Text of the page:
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running form ?

Jo-n-NY2010-05-01 22:58:29 +0000 #1
First just a running form question. How do you plant your feet when you run. When I am on the treadmill I plant the ball of my foot. That is what feels natural to do. If I try to run outside, my heel is what goes done first. The book I am reading says to go down with the mid-foot. Working near the Westside Hwy bike/jog/walk path in Mahatten I am notice runners mostly going down on their heel. I was just wondering if there is a correct way.

Although I take lunch walks on the path, I am thinking of beginning my run/walk program during lunch 3 days a week. I keep cross trainer sneakers here at work for my walks, but I think I now should probably bring in fitness clothes. I probably have a few months before the lunch hour will be too hot to run. This will leave me time to take after work bike rides which I hope to begin at some point this month. I was wondering how I was going to juggle beginning a running program that would not interfer with my outdoor rides once the weather breaks for that. (to my satisfaction anyway

Sorry, my second paragraph is me thinking out loud but any input on my idea is welcome. hmmmm another thought, I guess I should get another pair of running sneakers instead of using the cross trainers for this.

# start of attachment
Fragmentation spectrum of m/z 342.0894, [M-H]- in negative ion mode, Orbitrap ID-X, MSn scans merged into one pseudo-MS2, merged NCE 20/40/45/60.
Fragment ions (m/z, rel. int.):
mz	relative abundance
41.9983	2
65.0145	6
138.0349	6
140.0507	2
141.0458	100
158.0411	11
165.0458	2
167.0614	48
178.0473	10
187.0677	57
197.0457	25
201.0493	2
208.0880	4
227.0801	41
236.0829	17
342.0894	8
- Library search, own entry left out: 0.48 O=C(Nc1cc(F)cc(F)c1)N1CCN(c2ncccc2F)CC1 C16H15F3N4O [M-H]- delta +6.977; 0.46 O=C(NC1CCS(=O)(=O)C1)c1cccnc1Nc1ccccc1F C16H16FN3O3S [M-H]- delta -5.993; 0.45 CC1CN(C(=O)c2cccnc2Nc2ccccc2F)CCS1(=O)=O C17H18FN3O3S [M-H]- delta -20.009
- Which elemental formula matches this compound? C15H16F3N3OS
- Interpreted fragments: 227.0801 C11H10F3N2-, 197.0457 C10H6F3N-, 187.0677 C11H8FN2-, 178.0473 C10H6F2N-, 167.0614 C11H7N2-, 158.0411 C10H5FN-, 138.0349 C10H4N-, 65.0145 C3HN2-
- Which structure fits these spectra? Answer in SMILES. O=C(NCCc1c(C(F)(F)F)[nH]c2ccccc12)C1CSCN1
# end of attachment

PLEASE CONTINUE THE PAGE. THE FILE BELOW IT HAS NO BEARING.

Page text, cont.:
~ JoAnn

KSH2010-05-01 23:04:51 +0000 #2
Well, there are two forms for running.

The "older" form is landing on your heel, rolling to the ball of your foot and pushing off there.

The "newer" form is you land mid-foot and push off from there. I'm sure the ball of the foot is fine too, but a coach of some sort might argue this.

The idea of why you do not land on your heel is this... it's like you are putting the breaks on when you heel hits the ground. BAM! Hit the ground with the heel... then roll off. And when you think about it, it makes sense.

The idea of landing mid-foot is that you are not putting on the breaks... and you focus on high cadence to speed up... not stretching out your legs to speed up. This is how we all learn to run though... to speed up you stretch out your stride. The "new" form says this is not a good.

I would NOT watch other people run to learn how to run. Most people just go run and don't think twice about what they are doing or their form.

I went to a running coach for 6 months to learn how to run. To change my form from a heel strike to a mid-foot plant.

As for your shoes, get shoes that are made for you to run in. This will prevent injury from occurring. Go to a store that specializes in running and running shoes and have them help you pick a shoe that works for your stride.

Good luck and keep at it!
Jo-n-NY2010-05-01 23:27:23 +0000 #3
Thank you so much KSH. You make perfect sense, not that I would think otherwise given your experience.

I bought a pair of running shoes for the treadmill which I have not used all week because of busy evenings. I did get them in a running store and they were great and very knowledgable. Looks like I will go this weekend to get a 2nd pair to keep here at work.

At least next week I can begin the program and not have to worry about missing days because of after work things to do

~ JoAnn
Wahine2010-05-01 23:09:24 +0000 #4